Martin's worry about cooperation with evil reminds us that almost nothing is either all black or all white. The saints are not creatures of another world: They face the same perplexing decisions that we do. Any decision of conscience always involves some risk. If we choose to go north, we may never know what would have happened had we gone east, west or south. A hypercautious withdrawal from all perplexing situations is not the virtue of prudence; it is, in fact, a bad decision, for "not to decide is to decide."

Quote:



Patron Saint of:

Horses
Soldiers



Tuesday, November 11, 2014
Saint of the Day for 11/10/2014 Saint of the Day for 11/12/2014

Saint of the Day
Lives, Lessons and Feast
By Leonard Foley, O.F.M.; revised by Pat McCloskey, O.F.M.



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James: This James is the brother of John the Evangelist. The two were called by Jesus as they worked with their father in a fishing boat on the Sea of Galilee. Jesus had already called another pair of brothers from a similar occupation: Peter and Andrew. “He walked along a little farther and saw James, the son of Zebedee, and his brother John. They too were in a boat mending their nets. Then he called them. So they left their father Zebedee in the boat along with the hired men and followed him” (Mark 1:19-20).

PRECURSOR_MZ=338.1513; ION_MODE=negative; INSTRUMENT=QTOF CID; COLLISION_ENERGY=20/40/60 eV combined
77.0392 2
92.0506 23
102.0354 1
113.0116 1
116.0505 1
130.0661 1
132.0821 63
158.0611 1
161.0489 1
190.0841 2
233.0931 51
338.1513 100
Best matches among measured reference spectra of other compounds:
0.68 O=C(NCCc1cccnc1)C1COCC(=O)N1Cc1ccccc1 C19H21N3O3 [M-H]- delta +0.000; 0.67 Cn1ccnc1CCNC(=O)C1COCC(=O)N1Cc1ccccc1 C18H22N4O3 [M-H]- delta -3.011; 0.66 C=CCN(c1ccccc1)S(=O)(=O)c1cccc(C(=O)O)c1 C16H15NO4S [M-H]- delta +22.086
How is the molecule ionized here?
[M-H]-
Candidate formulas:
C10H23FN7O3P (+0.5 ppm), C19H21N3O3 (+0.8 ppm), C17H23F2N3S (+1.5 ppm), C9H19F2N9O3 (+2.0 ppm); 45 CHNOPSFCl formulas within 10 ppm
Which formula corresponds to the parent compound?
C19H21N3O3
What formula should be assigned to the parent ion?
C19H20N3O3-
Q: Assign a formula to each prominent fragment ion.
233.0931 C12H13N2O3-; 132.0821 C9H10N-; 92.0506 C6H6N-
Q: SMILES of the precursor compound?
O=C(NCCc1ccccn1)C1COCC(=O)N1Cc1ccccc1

<p>James was one of the favored three who had the privilege of witnessing the Transfiguration, the raising to life of the daughter of Jairus and the agony in Gethsemani. </p><p>Two incidents in the Gospels describe the temperament of this man and his brother. St. Matthew tells that their mother came (Mark says it was the brothers themselves) to ask that they have the seats of honor (one on the right, one on the left of Jesus) in the kingdom. “Jesus said in reply, ‘You do not know what you are asking. Can you drink the cup that I am going to drink?’ They said to him, ‘We can’” (Matthew 20:22). Jesus then told them they would indeed drink the cup and share his baptism of pain and death, but that sitting at his right hand or left was not his to give—it “is for those for whom it has been prepared by my Father” (Matthew 20:23b). It remained to be seen how long it would take to realize the implications of their confident “We can!” </p><p>The other disciples became indignant at the ambition of James and John. Then Jesus taught them all the lesson of humble service: The purpose of authority is to serve. They are not to impose their will on others, or lord it over them. This is the position of Jesus himself. He was the servant of all; the service imposed on him was the supreme sacrifice of his own life. </p><p>On another occasion, James and John gave evidence that the nickname Jesus gave them—“sons of thunder”—was an apt one. The Samaritans would not welcome Jesus because he was on his way to hated Jerusalem. “When the disciples James and John saw this they asked, ‘Lord, do you want us to call down fire from heaven to consume them?’ Jesus turned and rebuked them...” (Luke 9:54-55). </p><p>James was apparently the first of the apostles to be martyred. “About that time King Herod laid hands upon some members of the church to harm them. He had James, the brother of John, killed by the sword, and when he saw that this was pleasing to the Jews he proceeded to arrest Peter also” (Acts 12:1-3a). </p><p>This James, sometimes called James the Greater, is not to be confused with James the Lesser (May 3) or with the author of the Letter of James and the leader of the Jerusalem community.</p> American Catholic Blog We don’t need so much to talk about God but to allow people to feel how God lives within us, that’s our work.